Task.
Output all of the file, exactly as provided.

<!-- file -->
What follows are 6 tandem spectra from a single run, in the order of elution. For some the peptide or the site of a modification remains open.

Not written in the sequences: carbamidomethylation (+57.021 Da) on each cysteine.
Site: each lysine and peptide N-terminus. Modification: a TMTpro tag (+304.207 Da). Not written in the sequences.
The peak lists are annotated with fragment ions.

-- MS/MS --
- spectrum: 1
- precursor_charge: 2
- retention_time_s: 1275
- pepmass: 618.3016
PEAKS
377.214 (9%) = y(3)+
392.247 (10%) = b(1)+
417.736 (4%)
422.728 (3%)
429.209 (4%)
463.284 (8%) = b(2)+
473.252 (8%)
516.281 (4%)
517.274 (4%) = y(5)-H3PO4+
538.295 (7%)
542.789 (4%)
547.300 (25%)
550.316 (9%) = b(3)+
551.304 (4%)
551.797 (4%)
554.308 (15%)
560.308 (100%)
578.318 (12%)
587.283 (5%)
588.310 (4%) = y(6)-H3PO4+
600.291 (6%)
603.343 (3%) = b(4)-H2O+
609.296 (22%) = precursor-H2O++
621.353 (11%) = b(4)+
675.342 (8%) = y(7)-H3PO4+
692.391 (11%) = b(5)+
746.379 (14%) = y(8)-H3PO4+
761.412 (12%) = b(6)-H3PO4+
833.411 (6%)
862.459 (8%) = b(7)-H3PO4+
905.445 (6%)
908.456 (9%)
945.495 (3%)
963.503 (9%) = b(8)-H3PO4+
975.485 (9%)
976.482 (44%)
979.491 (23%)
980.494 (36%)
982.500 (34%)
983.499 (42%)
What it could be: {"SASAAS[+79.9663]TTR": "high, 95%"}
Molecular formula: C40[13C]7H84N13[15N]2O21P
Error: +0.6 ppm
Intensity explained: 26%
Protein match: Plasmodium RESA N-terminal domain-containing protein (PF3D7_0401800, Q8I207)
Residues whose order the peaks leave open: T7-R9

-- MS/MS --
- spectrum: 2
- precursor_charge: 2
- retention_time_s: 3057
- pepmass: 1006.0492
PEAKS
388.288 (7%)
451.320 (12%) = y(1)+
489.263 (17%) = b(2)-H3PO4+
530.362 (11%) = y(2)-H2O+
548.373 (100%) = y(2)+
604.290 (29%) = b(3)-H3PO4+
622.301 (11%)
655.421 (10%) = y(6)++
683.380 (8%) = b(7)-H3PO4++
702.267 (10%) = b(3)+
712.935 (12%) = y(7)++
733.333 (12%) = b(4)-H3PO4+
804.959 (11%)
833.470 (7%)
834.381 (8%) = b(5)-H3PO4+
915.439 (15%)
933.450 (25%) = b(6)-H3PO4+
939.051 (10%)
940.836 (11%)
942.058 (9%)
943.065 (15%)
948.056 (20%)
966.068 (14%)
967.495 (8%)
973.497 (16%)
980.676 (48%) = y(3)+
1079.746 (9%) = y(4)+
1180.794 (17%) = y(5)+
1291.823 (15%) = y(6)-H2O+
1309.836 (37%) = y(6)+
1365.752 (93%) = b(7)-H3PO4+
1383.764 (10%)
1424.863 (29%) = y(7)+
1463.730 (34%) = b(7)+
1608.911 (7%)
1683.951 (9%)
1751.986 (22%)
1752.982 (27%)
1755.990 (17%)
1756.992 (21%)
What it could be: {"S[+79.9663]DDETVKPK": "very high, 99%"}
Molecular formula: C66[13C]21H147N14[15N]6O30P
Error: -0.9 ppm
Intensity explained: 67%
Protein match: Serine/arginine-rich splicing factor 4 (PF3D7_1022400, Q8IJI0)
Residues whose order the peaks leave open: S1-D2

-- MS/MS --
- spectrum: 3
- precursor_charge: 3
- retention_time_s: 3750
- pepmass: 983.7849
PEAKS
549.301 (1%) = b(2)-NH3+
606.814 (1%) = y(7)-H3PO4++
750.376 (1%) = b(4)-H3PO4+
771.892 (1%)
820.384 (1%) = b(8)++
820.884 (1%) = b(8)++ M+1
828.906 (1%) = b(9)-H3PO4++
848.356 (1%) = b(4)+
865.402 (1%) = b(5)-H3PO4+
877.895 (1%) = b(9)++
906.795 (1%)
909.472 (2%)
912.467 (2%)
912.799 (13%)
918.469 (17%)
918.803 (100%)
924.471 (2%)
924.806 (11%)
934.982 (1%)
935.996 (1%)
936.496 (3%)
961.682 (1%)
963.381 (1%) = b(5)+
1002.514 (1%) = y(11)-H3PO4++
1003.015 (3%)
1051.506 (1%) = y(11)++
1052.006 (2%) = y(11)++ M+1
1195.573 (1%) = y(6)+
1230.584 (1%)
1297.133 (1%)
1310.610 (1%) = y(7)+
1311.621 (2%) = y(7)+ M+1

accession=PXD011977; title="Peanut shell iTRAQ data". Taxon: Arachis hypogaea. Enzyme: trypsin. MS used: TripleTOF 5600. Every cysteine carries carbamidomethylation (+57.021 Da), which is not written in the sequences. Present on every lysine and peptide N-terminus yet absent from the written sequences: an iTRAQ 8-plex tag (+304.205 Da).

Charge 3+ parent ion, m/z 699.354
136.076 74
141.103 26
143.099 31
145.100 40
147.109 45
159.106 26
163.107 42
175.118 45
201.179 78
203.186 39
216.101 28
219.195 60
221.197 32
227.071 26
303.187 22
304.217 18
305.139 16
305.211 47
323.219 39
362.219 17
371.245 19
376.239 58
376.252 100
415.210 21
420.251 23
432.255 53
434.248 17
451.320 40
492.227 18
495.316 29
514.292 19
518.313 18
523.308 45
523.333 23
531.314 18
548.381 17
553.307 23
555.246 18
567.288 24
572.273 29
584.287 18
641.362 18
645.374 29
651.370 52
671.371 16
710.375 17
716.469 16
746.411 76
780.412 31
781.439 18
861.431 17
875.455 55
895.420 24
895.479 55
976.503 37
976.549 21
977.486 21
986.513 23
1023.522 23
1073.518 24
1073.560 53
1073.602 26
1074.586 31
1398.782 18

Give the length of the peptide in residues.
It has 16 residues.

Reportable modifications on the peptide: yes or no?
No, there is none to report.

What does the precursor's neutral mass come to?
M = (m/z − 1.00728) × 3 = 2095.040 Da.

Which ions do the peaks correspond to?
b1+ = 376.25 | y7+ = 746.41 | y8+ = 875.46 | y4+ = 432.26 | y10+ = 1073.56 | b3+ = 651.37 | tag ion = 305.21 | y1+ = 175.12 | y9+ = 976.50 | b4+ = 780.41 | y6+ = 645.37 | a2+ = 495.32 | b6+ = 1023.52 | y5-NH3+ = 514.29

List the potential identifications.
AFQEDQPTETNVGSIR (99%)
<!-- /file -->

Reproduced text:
What follows are 6 tandem spectra from a single run, in the order of elution. For some the peptide or the site of a modification remains open.

Not written in the sequences: carbamidomethylation (+57.021 Da) on each cysteine.
Site: each lysine and peptide N-terminus. Modification: a TMTpro tag (+304.207 Da). Not written in the sequences.
The peak lists are annotated with fragment ions.

-- MS/MS --
- spectrum: 1
- precursor_charge: 2
- retention_time_s: 1275
- pepmass: 618.3016
PEAKS
377.214 (9%) = y(3)+
392.247 (10%) = b(1)+
417.736 (4%)
422.728 (3%)
429.209 (4%)
463.284 (8%) = b(2)+
473.252 (8%)
516.281 (4%)
517.274 (4%) = y(5)-H3PO4+
538.295 (7%)
542.789 (4%)
547.300 (25%)
550.316 (9%) = b(3)+
551.304 (4%)
551.797 (4%)
554.308 (15%)
560.308 (100%)
578.318 (12%)
587.283 (5%)
588.310 (4%) = y(6)-H3PO4+
600.291 (6%)
603.343 (3%) = b(4)-H2O+
609.296 (22%) = precursor-H2O++
621.353 (11%) = b(4)+
675.342 (8%) = y(7)-H3PO4+
692.391 (11%) = b(5)+
746.379 (14%) = y(8)-H3PO4+
761.412 (12%) = b(6)-H3PO4+
833.411 (6%)
862.459 (8%) = b(7)-H3PO4+
905.445 (6%)
908.456 (9%)
945.495 (3%)
963.503 (9%) = b(8)-H3PO4+
975.485 (9%)
976.482 (44%)
979.491 (23%)
980.494 (36%)
982.500 (34%)
983.499 (42%)
What it could be: {"SASAAS[+79.9663]TTR": "high, 95%"}
Molecular formula: C40[13C]7H84N13[15N]2O21P
Error: +0.6 ppm
Intensity explained: 26%
Protein match: Plasmodium RESA N-terminal domain-containing protein (PF3D7_0401800, Q8I207)
Residues whose order the peaks leave open: T7-R9

-- MS/MS --
- spectrum: 2
- precursor_charge: 2
- retention_time_s: 3057
- pepmass: 1006.0492
PEAKS
388.288 (7%)
451.320 (12%) = y(1)+
489.263 (17%) = b(2)-H3PO4+
530.362 (11%) = y(2)-H2O+
548.373 (100%) = y(2)+
604.290 (29%) = b(3)-H3PO4+
622.301 (11%)
655.421 (10%) = y(6)++
683.380 (8%) = b(7)-H3PO4++
702.267 (10%) = b(3)+
712.935 (12%) = y(7)++
733.333 (12%) = b(4)-H3PO4+
804.959 (11%)
833.470 (7%)
834.381 (8%) = b(5)-H3PO4+
915.439 (15%)
933.450 (25%) = b(6)-H3PO4+
939.051 (10%)
940.836 (11%)
942.058 (9%)
943.065 (15%)
948.056 (20%)
966.068 (14%)
967.495 (8%)
973.497 (16%)
980.676 (48%) = y(3)+
1079.746 (9%) = y(4)+
1180.794 (17%) = y(5)+
1291.823 (15%) = y(6)-H2O+
1309.836 (37%) = y(6)+
1365.752 (93%) = b(7)-H3PO4+
1383.764 (10%)
1424.863 (29%) = y(7)+
1463.730 (34%) = b(7)+
1608.911 (7%)
1683.951 (9%)
1751.986 (22%)
1752.982 (27%)
1755.990 (17%)
1756.992 (21%)
What it could be: {"S[+79.9663]DDETVKPK": "very high, 99%"}
Molecular formula: C66[13C]21H147N14[15N]6O30P
Error: -0.9 ppm
Intensity explained: 67%
Protein match: Serine/arginine-rich splicing factor 4 (PF3D7_1022400, Q8IJI0)
Residues whose order the peaks leave open: S1-D2

-- MS/MS --
- spectrum: 3
- precursor_charge: 3
- retention_time_s: 3750
- pepmass: 983.7849
PEAKS
549.301 (1%) = b(2)-NH3+
606.814 (1%) = y(7)-H3PO4++
750.376 (1%) = b(4)-H3PO4+
771.892 (1%)
820.384 (1%) = b(8)++
820.884 (1%) = b(8)++ M+1
828.906 (1%) = b(9)-H3PO4++
848.356 (1%) = b(4)+
865.402 (1%) = b(5)-H3PO4+
877.895 (1%) = b(9)++
906.795 (1%)
909.472 (2%)
912.467 (2%)
912.799 (13%)
918.469 (17%)
918.803 (100%)
924.471 (2%)
924.806 (11%)
934.982 (1%)
935.996 (1%)
936.496 (3%)
961.682 (1%)
963.381 (1%) = b(5)+
1002.514 (1%) = y(11)-H3PO4++
1003.015 (3%)
1051.506 (1%) = y(11)++
1052.006 (2%) = y(11)++ M+1
1195.573 (1%) = y(6)+
1230.584 (1%)
1297.133 (1%)
1310.610 (1%) = y(7)+
1311.621 (2%) = y(7)+ M+1

accession=PXD011977; title="Peanut shell iTRAQ data". Taxon: Arachis hypogaea. Enzyme: trypsin. MS used: TripleTOF 5600. Every cysteine carries carbamidomethylation (+57.021 Da), which is not written in the sequences. Present on every lysine and peptide N-terminus yet absent from the written sequences: an iTRAQ 8-plex tag (+304.205 Da).

Charge 3+ parent ion, m/z 699.354
136.076 74
141.103 26
143.099 31
145.100 40
147.109 45
159.106 26
163.107 42
175.118 45
201.179 78
203.186 39
216.101 28
219.195 60
221.197 32
227.071 26
303.187 22
304.217 18
305.139 16
305.211 47
323.219 39
362.219 17
371.245 19
376.239 58
376.252 100
415.210 21
420.251 23
432.255 53
434.248 17
451.320 40
492.227 18
495.316 29
514.292 19
518.313 18
523.308 45
523.333 23
531.314 18
548.381 17
553.307 23
555.246 18
567.288 24
572.273 29
584.287 18
641.362 18
645.374 29
651.370 52
671.371 16
710.375 17
716.469 16
746.411 76
780.412 31
781.439 18
861.431 17
875.455 55
895.420 24
895.479 55
976.503 37
976.549 21
977.486 21
986.513 23
1023.522 23
1073.518 24
1073.560 53
1073.602 26
1074.586 31
1398.782 18

Give the length of the peptide in residues.
It has 16 residues.

Reportable modifications on the peptide: yes or no?
No, there is none to report.

What does the precursor's neutral mass come to?
M = (m/z − 1.00728) × 3 = 2095.040 Da.

Which ions do the peaks correspond to?
b1+ = 376.25 | y7+ = 746.41 | y8+ = 875.46 | y4+ = 432.26 | y10+ = 1073.56 | b3+ = 651.37 | tag ion = 305.21 | y1+ = 175.12 | y9+ = 976.50 | b4+ = 780.41 | y6+ = 645.37 | a2+ = 495.32 | b6+ = 1023.52 | y5-NH3+ = 514.29

List the potential identifications.
AFQEDQPTETNVGSIR (99%)